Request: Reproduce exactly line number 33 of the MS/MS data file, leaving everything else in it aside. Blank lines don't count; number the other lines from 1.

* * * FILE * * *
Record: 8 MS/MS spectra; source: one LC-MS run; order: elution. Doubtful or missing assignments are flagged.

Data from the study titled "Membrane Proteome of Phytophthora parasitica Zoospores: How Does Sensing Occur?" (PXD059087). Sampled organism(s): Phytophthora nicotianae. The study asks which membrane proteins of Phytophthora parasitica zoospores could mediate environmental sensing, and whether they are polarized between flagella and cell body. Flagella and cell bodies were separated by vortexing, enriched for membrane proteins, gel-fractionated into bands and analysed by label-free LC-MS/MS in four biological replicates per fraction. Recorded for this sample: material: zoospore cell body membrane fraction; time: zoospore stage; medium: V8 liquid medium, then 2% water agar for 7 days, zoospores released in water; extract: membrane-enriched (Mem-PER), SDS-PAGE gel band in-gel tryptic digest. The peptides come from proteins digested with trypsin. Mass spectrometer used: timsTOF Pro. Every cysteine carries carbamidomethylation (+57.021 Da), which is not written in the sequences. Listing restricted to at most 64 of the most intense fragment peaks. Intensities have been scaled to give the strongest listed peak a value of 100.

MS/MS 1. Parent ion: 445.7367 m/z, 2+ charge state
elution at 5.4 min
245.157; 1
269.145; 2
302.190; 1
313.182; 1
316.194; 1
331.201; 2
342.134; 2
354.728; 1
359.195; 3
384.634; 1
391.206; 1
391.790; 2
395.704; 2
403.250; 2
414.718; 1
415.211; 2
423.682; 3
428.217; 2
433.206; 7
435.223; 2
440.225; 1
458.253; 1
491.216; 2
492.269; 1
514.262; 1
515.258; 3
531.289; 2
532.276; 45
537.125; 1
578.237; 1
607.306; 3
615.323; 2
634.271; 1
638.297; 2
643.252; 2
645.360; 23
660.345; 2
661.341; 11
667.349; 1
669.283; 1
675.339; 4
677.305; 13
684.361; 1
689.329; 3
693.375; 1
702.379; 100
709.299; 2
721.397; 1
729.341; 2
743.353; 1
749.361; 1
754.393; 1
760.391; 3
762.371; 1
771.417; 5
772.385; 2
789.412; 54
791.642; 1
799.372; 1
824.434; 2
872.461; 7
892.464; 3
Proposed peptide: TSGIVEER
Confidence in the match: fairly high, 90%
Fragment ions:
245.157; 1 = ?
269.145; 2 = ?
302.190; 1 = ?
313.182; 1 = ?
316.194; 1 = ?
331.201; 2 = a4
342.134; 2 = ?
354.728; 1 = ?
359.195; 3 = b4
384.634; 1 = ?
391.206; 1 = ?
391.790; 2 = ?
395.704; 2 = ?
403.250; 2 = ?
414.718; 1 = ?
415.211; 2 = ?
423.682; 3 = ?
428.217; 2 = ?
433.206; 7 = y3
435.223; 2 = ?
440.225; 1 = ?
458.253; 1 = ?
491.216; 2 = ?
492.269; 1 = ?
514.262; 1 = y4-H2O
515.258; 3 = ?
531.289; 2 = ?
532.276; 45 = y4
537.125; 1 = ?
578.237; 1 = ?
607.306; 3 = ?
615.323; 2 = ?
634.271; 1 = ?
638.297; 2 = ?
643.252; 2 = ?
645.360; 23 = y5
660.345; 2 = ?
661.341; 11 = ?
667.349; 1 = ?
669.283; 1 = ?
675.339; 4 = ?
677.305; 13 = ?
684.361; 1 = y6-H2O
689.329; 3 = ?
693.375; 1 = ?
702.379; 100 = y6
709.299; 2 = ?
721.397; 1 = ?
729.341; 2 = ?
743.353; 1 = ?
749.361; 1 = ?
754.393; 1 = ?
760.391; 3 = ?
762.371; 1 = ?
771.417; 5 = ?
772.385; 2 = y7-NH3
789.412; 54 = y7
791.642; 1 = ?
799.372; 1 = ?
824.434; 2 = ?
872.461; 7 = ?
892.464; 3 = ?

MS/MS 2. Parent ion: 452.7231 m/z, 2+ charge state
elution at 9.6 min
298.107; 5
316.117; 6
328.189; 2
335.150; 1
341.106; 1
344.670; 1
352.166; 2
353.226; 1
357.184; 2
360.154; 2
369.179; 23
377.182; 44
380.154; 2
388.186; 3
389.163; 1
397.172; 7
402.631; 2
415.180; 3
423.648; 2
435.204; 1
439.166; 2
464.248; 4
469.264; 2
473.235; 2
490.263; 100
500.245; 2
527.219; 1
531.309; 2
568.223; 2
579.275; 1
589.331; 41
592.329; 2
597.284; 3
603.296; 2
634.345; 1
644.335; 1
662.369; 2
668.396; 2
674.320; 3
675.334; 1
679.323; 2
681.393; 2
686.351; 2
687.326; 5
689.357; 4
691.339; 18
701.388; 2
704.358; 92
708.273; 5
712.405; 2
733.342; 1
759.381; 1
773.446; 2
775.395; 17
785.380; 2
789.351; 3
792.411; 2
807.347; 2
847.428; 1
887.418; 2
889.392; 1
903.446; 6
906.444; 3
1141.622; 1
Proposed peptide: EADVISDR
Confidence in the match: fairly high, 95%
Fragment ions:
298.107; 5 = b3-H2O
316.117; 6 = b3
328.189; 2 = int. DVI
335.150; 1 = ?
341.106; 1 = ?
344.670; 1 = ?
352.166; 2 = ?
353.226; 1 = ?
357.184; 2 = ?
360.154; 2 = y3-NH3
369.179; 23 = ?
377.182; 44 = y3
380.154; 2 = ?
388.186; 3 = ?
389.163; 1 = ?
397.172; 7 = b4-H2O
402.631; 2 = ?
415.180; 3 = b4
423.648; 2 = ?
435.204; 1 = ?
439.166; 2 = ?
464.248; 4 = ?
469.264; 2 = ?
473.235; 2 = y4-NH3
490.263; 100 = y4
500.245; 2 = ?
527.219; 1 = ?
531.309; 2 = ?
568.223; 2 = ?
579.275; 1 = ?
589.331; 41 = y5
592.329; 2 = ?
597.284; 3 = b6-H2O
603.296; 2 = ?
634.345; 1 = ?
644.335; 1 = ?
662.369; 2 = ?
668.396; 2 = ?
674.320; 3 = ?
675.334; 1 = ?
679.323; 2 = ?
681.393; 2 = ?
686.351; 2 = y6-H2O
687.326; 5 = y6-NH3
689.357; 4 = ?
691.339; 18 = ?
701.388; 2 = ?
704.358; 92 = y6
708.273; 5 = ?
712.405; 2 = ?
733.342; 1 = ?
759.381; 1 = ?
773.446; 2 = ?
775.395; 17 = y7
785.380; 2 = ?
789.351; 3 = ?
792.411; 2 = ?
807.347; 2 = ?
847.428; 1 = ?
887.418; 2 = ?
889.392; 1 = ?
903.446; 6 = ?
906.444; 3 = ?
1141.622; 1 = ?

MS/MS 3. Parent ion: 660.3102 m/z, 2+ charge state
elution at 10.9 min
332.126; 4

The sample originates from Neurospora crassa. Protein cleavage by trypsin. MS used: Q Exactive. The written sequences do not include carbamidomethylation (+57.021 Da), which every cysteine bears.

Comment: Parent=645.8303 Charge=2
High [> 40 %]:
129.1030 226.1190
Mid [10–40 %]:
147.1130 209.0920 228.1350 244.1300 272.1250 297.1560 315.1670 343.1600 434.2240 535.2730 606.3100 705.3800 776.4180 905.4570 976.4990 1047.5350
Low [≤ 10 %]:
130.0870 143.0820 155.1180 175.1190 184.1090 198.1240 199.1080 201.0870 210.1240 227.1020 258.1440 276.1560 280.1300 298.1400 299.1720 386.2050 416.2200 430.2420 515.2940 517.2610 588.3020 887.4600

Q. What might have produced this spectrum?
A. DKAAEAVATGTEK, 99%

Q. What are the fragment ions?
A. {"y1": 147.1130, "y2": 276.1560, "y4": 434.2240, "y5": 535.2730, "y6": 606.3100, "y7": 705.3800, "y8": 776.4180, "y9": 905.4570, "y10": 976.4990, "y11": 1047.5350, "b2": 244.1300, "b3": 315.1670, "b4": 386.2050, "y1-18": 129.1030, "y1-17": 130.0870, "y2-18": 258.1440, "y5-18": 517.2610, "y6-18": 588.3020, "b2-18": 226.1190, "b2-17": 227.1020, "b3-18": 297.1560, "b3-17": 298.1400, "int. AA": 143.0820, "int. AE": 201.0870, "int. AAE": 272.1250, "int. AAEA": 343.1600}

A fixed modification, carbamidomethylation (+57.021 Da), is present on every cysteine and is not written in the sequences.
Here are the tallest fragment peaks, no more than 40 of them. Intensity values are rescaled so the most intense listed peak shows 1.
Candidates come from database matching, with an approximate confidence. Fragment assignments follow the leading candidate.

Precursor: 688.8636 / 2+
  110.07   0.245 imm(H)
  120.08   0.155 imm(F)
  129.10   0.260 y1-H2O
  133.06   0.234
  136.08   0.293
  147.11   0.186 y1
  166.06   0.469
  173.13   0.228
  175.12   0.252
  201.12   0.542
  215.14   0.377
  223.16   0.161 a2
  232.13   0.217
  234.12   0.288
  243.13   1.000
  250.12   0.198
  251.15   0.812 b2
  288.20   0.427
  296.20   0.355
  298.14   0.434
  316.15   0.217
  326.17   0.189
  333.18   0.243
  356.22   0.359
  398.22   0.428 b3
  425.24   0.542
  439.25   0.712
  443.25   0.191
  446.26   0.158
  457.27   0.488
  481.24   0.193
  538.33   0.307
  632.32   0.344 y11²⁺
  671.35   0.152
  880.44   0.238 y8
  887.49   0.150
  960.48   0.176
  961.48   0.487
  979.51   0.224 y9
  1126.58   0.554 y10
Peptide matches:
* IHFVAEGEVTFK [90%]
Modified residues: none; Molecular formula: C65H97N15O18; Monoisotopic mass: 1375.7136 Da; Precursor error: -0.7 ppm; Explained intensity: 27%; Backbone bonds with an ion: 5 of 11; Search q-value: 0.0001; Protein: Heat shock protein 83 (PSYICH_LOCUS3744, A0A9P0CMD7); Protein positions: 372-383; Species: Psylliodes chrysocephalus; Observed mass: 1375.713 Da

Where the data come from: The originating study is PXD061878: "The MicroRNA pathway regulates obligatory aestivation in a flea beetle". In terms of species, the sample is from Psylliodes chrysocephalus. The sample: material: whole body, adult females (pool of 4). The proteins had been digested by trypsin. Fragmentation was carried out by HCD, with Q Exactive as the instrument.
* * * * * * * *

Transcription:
537.125; 1